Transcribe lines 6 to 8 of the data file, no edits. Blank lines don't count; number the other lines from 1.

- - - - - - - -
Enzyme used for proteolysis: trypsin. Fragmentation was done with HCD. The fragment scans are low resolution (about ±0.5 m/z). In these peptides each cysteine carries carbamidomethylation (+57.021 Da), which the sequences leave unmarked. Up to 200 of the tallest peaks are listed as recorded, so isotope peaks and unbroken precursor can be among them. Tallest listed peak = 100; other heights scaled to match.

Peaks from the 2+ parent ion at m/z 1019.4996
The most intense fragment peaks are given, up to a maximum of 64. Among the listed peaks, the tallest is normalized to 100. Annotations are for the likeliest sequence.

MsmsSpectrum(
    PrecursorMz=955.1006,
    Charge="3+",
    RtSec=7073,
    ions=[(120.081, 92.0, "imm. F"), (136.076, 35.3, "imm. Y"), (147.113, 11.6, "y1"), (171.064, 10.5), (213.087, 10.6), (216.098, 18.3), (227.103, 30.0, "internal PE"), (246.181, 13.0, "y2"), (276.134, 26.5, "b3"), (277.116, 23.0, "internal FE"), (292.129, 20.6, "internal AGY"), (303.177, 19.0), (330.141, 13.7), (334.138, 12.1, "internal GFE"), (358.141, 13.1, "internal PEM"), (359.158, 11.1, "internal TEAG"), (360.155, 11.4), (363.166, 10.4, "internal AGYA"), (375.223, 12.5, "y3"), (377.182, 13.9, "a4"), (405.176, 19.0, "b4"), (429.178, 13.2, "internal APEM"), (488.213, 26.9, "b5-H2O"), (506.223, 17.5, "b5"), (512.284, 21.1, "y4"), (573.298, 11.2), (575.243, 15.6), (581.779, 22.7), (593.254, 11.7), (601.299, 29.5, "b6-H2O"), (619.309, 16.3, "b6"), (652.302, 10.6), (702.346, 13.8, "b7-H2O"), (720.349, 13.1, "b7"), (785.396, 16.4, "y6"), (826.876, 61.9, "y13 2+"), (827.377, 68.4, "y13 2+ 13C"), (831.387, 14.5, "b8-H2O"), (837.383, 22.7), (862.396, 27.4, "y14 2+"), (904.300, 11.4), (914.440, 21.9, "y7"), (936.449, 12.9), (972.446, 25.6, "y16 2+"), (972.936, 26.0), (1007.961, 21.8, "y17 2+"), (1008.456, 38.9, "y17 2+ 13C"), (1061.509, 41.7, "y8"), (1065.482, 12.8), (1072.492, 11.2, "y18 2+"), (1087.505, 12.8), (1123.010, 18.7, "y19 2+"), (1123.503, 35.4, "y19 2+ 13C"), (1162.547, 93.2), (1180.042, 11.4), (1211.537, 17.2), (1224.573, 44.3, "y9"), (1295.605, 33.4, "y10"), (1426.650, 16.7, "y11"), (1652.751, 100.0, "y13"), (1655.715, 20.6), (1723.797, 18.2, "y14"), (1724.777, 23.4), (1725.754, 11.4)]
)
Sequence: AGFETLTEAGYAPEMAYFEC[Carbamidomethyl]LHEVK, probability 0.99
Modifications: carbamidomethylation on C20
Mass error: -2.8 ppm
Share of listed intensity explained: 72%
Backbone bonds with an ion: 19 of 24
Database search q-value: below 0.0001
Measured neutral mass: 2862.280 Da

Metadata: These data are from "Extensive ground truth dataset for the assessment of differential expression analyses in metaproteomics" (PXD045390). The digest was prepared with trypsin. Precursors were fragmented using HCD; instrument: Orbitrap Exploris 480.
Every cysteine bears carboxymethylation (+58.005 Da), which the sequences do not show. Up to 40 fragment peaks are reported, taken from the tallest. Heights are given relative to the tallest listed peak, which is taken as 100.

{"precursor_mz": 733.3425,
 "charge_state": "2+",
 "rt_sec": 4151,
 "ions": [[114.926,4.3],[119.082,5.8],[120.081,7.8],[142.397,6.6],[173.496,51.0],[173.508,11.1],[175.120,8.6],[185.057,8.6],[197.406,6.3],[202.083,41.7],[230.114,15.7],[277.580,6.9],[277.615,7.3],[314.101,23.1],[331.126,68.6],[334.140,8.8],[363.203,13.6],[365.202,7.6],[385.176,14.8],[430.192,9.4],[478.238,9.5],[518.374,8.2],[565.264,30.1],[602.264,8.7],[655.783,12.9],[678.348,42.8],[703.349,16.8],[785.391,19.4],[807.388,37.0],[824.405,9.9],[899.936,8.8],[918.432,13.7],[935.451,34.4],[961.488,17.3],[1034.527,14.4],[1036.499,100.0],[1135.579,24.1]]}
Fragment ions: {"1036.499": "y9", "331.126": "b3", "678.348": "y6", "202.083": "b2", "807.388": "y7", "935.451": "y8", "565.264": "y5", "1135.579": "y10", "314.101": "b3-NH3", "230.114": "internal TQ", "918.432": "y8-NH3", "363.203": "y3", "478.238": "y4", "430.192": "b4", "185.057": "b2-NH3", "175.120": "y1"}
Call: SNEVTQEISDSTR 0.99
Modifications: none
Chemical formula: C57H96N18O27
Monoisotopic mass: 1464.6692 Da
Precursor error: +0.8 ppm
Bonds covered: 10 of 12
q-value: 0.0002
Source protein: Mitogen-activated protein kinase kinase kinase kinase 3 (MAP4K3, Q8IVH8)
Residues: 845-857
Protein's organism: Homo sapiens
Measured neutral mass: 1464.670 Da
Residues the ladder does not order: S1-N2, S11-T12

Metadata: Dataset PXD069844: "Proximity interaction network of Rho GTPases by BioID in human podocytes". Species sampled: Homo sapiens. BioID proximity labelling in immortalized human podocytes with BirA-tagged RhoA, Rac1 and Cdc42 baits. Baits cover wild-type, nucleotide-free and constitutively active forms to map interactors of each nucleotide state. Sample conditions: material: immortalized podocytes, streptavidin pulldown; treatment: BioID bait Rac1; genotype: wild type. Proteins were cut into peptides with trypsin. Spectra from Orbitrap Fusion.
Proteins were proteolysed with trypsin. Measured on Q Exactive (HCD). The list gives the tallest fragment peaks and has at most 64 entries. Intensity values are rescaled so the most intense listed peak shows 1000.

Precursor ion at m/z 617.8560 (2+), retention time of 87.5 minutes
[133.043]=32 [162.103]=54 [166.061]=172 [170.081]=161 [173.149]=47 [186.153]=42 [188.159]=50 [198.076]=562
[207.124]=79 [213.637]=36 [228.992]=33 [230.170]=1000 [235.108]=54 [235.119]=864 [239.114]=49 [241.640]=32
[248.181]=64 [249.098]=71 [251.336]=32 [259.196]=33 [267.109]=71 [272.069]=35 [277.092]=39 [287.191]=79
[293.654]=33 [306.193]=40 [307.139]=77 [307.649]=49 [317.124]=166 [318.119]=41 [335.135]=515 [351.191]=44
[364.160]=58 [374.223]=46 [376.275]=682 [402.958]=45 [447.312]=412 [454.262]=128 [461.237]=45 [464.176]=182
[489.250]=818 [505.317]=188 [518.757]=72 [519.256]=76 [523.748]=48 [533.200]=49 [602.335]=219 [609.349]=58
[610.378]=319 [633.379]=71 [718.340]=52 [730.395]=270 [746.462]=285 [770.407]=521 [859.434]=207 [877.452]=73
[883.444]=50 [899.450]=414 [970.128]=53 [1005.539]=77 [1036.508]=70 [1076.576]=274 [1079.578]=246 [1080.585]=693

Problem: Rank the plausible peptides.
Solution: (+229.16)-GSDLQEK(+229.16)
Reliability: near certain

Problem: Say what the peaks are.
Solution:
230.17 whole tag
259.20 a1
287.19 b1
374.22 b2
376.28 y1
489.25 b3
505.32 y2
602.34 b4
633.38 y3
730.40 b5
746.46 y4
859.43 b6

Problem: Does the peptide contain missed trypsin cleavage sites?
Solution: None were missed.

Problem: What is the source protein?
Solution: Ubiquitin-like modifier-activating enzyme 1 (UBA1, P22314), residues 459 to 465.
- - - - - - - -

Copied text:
    Charge="3+",
    RtSec=7073,
    ions=[(120.081, 92.0, "imm. F"), (136.076, 35.3, "imm. Y"), (147.113, 11.6, "y1"), (171.064, 10.5), (213.087, 10.6), (216.098, 18.3), (227.103, 30.0, "internal PE"), (246.181, 13.0, "y2"), (276.134, 26.5, "b3"), (277.116, 23.0, "internal FE"), (292.129, 20.6, "internal AGY"), (303.177, 19.0), (330.141, 13.7), (334.138, 12.1, "internal GFE"), (358.141, 13.1, "internal PEM"), (359.158, 11.1, "internal TEAG"), (360.155, 11.4), (363.166, 10.4, "internal AGYA"), (375.223, 12.5, "y3"), (377.182, 13.9, "a4"), (405.176, 19.0, "b4"), (429.178, 13.2, "internal APEM"), (488.213, 26.9, "b5-H2O"), (506.223, 17.5, "b5"), (512.284, 21.1, "y4"), (573.298, 11.2), (575.243, 15.6), (581.779, 22.7), (593.254, 11.7), (601.299, 29.5, "b6-H2O"), (619.309, 16.3, "b6"), (652.302, 10.6), (702.346, 13.8, "b7-H2O"), (720.349, 13.1, "b7"), (785.396, 16.4, "y6"), (826.876, 61.9, "y13 2+"), (827.377, 68.4, "y13 2+ 13C"), (831.387, 14.5, "b8-H2O"), (837.383, 22.7), (862.396, 27.4, "y14 2+"), (904.300, 11.4), (914.440, 21.9, "y7"), (936.449, 12.9), (972.446, 25.6, "y16 2+"), (972.936, 26.0), (1007.961, 21.8, "y17 2+"), (1008.456, 38.9, "y17 2+ 13C"), (1061.509, 41.7, "y8"), (1065.482, 12.8), (1072.492, 11.2, "y18 2+"), (1087.505, 12.8), (1123.010, 18.7, "y19 2+"), (1123.503, 35.4, "y19 2+ 13C"), (1162.547, 93.2), (1180.042, 11.4), (1211.537, 17.2), (1224.573, 44.3, "y9"), (1295.605, 33.4, "y10"), (1426.650, 16.7, "y11"), (1652.751, 100.0, "y13"), (1655.715, 20.6), (1723.797, 18.2, "y14"), (1724.777, 23.4), (1725.754, 11.4)]